Arts and Entertainment
Word up: Robbie Coltrane as dictionary guru Doctor Johnson in the classic sitcom Blackadder the Third
books

Have you tried new the Independent Digital Edition apps?
Arts and Entertainment

ebooksNow available in paperback
Arts and Entertainment

ebooks
Arts and Entertainment
The Oscar nominations are due to be announced today

Oscars 2015
Arts and Entertainment
Hacked off: Maisie Williams in ‘Cyberbully’

Maisie Williams single-handedly rises to the challenge

TV
Arts and Entertainment
Eddie Redmayne in The Theory of Everything and Benedict Cumberbatch in The Imitation Game are both nominated at the Bafta Film Awards
Arts and Entertainment

Academy criticised after no non-white actors nominated

Arts and Entertainment
Damian Lewis shooting a scene as Henry VIII in Wolf Hall
TV

Arts and Entertainment
A history of violence: ‘Angry, White and Proud’ looked at the rise of far-right groups

tv

An expose of hooliganism masquerading as an ideological battle

Arts and Entertainment

art

Lee Hadwin can't draw when he's awake, but by night he's an artist

Arts and Entertainment

TV

Arts and Entertainment
Michael Keaton in the 1998 Beetlejuice original

film

Arts and Entertainment

TV

Arts and Entertainment
Olivia Colman and David Tennant star in 'Broadchurch'

TV

Arts and Entertainment
Michael Kitchen plays Christopher Foyle in ITV's 'Foyle's War'

TV
Arts and Entertainment

TV
Arts and Entertainment
Downton Abbey star Joanne Froggatt will be starring in Dominic Savage's new BBC drama The Secrets

Arts and Entertainment
Vividly drawn: Timothy Spall in Mike Leigh’s ‘Mr Turner’
film
Arts and Entertainment
arts + ents
News
art

‘Remember the attackers are a cold-blooded, crazy minority’, says Blek le Rat

Latest stories from i100
Have you tried new the Independent Digital Edition apps?

ES Rentals

    Independent Dating
    and  

    By clicking 'Search' you
    are agreeing to our
    Terms of Use.

    Iraq invasion 2003: The bloody warnings six wise men gave to Tony Blair as he prepared to launch poorly planned campaign

    What the six wise men told Tony Blair

    Months before the invasion of Iraq in 2003, experts sought to warn the PM about his plans. Here, four of them recall that day
    25 years of The Independent on Sunday: The stories, the writers and the changes over the last quarter of a century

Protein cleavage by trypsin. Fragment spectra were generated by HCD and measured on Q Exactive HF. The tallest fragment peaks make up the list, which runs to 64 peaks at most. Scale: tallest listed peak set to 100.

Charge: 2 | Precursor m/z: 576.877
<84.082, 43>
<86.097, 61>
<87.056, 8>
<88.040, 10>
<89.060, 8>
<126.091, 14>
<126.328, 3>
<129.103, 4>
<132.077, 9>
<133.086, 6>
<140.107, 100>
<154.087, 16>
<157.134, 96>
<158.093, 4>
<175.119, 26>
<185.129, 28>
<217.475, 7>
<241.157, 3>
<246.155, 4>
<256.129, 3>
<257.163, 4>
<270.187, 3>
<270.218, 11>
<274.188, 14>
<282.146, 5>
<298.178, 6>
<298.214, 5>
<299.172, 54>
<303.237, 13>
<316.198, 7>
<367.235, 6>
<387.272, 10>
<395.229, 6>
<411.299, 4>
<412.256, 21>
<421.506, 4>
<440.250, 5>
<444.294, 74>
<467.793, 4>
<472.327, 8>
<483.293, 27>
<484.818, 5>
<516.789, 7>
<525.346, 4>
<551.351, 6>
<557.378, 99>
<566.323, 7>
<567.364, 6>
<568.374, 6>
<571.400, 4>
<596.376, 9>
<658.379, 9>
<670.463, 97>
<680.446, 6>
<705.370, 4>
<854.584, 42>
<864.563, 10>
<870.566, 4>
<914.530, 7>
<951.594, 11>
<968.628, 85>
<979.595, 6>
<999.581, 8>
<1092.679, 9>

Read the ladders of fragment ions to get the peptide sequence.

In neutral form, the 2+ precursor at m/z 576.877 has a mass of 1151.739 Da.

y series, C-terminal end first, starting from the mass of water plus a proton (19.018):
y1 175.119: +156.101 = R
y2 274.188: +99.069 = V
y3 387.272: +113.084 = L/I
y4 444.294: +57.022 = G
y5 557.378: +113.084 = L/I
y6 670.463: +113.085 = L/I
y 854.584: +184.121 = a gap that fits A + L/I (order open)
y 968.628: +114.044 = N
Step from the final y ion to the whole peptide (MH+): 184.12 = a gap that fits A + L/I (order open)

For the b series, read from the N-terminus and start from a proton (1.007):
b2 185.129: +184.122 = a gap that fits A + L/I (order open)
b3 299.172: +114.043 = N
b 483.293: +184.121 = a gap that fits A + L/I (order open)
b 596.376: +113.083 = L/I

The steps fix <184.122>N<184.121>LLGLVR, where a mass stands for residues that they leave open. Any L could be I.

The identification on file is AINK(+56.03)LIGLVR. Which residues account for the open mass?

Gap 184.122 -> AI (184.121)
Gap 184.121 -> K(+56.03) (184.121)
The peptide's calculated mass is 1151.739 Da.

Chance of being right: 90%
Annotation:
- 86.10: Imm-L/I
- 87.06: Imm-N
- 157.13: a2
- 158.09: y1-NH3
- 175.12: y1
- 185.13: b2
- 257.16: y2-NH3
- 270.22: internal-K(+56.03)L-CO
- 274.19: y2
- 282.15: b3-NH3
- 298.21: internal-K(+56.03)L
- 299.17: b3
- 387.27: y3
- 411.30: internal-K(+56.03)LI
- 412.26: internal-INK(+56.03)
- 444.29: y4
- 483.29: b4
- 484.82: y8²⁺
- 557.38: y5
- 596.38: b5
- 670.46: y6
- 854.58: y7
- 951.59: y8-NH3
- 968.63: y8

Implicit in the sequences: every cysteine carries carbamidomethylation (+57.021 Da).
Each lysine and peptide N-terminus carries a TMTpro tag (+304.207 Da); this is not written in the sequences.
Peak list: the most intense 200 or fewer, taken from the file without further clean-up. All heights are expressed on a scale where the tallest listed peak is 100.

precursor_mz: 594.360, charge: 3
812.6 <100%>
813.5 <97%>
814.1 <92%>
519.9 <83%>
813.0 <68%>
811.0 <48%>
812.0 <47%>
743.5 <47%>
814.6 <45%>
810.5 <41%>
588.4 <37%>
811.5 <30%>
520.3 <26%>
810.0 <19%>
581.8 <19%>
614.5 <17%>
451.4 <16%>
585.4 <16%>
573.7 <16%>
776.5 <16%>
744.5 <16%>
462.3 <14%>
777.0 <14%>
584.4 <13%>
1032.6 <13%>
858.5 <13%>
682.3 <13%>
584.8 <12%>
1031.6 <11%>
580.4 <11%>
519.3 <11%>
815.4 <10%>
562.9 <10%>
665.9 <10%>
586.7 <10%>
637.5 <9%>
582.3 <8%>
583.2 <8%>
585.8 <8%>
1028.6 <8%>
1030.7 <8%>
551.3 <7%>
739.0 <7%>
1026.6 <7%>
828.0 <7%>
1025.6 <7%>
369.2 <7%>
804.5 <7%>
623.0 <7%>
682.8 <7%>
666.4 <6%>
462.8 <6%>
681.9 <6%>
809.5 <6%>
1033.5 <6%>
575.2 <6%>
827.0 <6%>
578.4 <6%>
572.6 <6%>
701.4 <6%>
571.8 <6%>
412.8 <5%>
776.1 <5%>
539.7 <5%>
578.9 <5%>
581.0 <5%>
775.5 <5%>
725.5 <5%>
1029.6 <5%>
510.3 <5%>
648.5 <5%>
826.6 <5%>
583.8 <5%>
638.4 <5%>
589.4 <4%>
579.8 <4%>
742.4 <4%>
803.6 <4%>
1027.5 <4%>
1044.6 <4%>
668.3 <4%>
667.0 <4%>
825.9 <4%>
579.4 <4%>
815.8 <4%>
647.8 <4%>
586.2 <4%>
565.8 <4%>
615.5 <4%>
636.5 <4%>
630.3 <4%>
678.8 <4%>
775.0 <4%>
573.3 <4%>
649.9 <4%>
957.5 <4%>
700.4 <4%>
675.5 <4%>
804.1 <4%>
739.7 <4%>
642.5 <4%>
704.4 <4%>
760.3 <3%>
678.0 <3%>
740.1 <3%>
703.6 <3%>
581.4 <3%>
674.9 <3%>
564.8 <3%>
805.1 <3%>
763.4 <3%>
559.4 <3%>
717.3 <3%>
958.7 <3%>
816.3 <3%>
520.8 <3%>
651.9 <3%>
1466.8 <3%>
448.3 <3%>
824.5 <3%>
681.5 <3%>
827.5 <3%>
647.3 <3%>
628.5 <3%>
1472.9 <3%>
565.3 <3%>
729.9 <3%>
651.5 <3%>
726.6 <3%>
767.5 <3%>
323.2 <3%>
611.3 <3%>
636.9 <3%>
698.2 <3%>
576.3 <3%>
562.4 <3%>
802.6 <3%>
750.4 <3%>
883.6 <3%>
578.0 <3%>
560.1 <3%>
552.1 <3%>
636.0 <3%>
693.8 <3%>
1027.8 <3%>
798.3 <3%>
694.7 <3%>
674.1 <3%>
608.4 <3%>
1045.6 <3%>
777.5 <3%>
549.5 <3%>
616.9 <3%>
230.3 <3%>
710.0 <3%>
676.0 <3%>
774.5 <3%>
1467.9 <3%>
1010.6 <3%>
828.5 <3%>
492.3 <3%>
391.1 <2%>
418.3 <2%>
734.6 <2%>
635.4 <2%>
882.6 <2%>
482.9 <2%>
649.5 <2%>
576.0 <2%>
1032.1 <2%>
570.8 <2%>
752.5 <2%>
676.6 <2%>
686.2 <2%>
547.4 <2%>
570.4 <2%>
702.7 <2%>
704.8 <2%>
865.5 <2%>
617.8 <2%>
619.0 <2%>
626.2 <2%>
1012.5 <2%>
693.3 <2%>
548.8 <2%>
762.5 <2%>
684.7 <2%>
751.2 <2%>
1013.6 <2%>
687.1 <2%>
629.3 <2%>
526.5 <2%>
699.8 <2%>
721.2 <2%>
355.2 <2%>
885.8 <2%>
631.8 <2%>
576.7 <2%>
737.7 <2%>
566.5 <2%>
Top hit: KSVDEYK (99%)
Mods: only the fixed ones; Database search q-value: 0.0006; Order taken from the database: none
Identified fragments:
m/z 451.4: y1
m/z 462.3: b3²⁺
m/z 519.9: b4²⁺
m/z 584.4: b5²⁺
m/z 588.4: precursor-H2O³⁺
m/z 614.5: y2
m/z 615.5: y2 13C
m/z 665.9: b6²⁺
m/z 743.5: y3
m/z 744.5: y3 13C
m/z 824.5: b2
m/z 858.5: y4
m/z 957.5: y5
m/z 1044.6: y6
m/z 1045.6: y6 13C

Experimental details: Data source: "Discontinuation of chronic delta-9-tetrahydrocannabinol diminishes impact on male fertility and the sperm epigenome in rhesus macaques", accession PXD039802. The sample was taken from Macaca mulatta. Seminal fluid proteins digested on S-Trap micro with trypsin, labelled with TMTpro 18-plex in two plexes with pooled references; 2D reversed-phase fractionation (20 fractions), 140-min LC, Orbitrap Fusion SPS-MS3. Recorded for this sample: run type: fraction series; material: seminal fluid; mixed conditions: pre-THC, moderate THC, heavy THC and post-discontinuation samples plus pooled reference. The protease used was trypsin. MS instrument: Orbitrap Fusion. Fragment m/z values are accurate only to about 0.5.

25 years of The Independent on Sunday

    The stories, the writers and the changes over the last quarter of a century
    Homeless Veterans appeal: 'Really caring is a dangerous emotion in this kind of work'

    Homeless Veterans appeal

    As head of The Soldiers' Charity, Martin Rutledge has to temper compassion with realism. He tells Chris Green how his Army career prepared him
    Wu-Tang Clan and The Sexual Objects offer fans a chance to own the only copies of their latest albums

    Smash hit go under the hammer

    It's nice to pick up a new record once in a while, but the purchasers of two latest releases can go a step further - by buying the only copy
    Geeks who rocked the world: Documentary looks back at origins of the computer-games industry

    The geeks who rocked the world

    A new documentary looks back at origins of the computer-games industry
    Belle & Sebastian interview: Stuart Murdoch reveals how the band is taking a new direction

    Belle & Sebastian is taking a new direction

    Twenty years ago, Belle & Sebastian was a fey indie band from Glasgow. It still is – except today, as prime mover Stuart Murdoch admits, it has a global cult following, from Hollywood to South Korea
    America: Land of the free, home of the political dynasty

    America: Land of the free, home of the political dynasty

    These days in the US things are pretty much stuck where they are, both in politics and society at large, says Rupert Cornwell
    A graphic history of US civil rights – in comic book form

    A graphic history of US civil rights – in comic book form

    A veteran of the Fifties campaigns is inspiring a new generation of activists
    Winston Churchill: the enigma of a British hero

    Winston Churchill: the enigma of a British hero

    A C Benson called him 'a horrid little fellow', George Orwell would have shot him, but what a giant he seems now, says DJ Taylor
    Growing mussels: Precious freshwater shellfish are thriving in a unique green project

    Growing mussels

    Precious freshwater shellfish are thriving in a unique green project
    Diana Krall: The jazz singer on being friends with Elton John, outer space and skiing in Dubai

    Diana Krall interview

    The jazz singer on being friends with Elton John, outer space and skiing in Dubai
    Pinstriped for action: A glimpse of what the very rich man will be wearing this winter

    Pinstriped for action

    A glimpse of what the very rich man will be wearing this winter
    Russell T Davies & Ben Cook: 'Our friendship flourished online. You can share some very revelatory moments at four in the morning…'

    Russell T Davies & Ben Cook: How we met

    'Our friendship flourished online. You can share some very revelatory moments at four in the morning…'
    Bill Granger recipes: Our chef serves up his favourite Japanese dishes

    Bill Granger's Japanese recipes

    Stock up on mirin, soy and miso and you have the makings of everyday Japanese cuisine
    Michael Calvin: How we need more Eric Cantonas to knock some sense into us

    Michael Calvin's Last Word

    How we need more Eric Cantonas to knock some sense into us